To read this content please select one of the options below:

Can a higher education institution's marketing strategy improve the student‐institution match?

Yvonne J. Moogan (Kaplan Business School, London, UK)

International Journal of Educational Management

ISSN: 0951-354X

Article publication date: 16 August 2011




Issues such as managing brand image, assessing advertising medium effectiveness and collecting market intelligence are common practice for higher education institutions (HEIs). Consequently, understanding the information needs of potential students to the HEI when they make their decisions is paramount. The aim of this survey is to analyse the decision‐making criteria of new undergraduates enrolling at a UK HEI on their first day in terms of marketing activities employed throughout the decision‐making period during their last 12 months. Focusing in particular on the effectiveness of the dissemination of information with the influences on their decisions of whether or not to keep this HEI in their preferred set and to enrol (purchase) will be investigated.


The research was designed to establish the key marketing communication activities that contribute to the student decision‐making process. A survey of 318 students enrolling on their first day at a Welsh (traditional) university was achieved from a sampling frame of 469. In order to supplement the literature, four semi structured in‐depth interviews with university staff (the School Manager, School Admissions Tutor, Head of Central Marketing, and Head of Central Recruitment) were also held. These interviews identified the key marketing communication themes (information sources with the application of new technologies in disseminating information during the decision‐making period) that acted as the foundation for the questionnaire. The respondents were asked to consider each phase of the decision‐making process and rank the information sources that had the most impact upon them. Hence a critical incident approach was employed.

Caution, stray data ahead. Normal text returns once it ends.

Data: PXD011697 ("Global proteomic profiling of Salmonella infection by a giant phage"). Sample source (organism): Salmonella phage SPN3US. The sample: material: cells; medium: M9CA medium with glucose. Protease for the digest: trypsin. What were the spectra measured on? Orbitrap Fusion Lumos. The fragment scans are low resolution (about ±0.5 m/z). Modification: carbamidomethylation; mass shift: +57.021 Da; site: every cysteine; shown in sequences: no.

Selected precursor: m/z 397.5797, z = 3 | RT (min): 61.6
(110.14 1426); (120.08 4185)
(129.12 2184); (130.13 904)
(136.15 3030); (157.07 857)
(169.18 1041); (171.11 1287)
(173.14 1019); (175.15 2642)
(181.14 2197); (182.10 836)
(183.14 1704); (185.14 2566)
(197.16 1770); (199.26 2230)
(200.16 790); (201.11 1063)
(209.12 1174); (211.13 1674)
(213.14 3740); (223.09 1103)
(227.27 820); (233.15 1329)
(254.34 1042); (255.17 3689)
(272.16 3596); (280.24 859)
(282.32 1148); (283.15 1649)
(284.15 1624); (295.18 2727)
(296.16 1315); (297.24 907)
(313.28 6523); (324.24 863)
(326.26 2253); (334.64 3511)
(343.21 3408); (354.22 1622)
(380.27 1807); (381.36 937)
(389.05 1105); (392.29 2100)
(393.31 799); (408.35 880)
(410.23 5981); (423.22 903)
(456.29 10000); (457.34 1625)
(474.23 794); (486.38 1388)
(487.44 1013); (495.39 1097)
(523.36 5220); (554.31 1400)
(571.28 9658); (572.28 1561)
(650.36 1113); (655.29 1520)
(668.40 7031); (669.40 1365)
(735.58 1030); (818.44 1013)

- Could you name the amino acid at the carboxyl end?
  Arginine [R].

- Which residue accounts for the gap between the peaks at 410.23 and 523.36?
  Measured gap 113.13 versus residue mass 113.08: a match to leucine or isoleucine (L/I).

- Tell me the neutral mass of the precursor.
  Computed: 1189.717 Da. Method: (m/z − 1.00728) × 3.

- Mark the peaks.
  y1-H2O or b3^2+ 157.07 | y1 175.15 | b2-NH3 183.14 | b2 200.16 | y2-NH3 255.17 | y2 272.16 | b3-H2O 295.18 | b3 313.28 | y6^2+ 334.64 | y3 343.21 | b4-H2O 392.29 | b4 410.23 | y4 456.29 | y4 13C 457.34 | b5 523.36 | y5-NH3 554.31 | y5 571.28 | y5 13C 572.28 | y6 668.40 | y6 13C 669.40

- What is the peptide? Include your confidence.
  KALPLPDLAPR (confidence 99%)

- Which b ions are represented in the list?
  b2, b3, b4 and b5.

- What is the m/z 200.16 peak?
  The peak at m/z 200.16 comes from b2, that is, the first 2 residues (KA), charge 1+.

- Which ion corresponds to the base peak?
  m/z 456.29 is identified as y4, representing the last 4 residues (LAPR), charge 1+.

The results show that the respondents did receive adequate information, with details of the programme of study being most important, but they would have preferred greater use of electronic sources and especially from current undergraduates on a regular basis. If the HE senior management knows the impact in terms of the timing and content of marketing activities on potential HE students, there is a better chance of matching the information sources to the needs of the students.


HEIs can do more for potential HE students by trying to offer the most relevant information that will satisfy each of their information needs. It is beneficial for all parties concerned that potential students are better informed and prepared to make those decisions. This is especially true as potential students are frequently young and living at home, planning to consume this “good experience” over a relatively long period of time, and the financial risks with opportunity costs involved are substantial. By addressing potential students' concerns and offering more “tailor‐made” communication strategies to suit them, HEIs can easily segment the market place and then position themselves within the competitive environment.



Moogan, Y.J. (2011), "Can a higher education institution's marketing strategy improve the student‐institution match?", International Journal of Educational Management, Vol. 25 No. 6, pp. 570-589.



Emerald Group Publishing Limited

Copyright © 2011, Emerald Group Publishing Limited

Related articles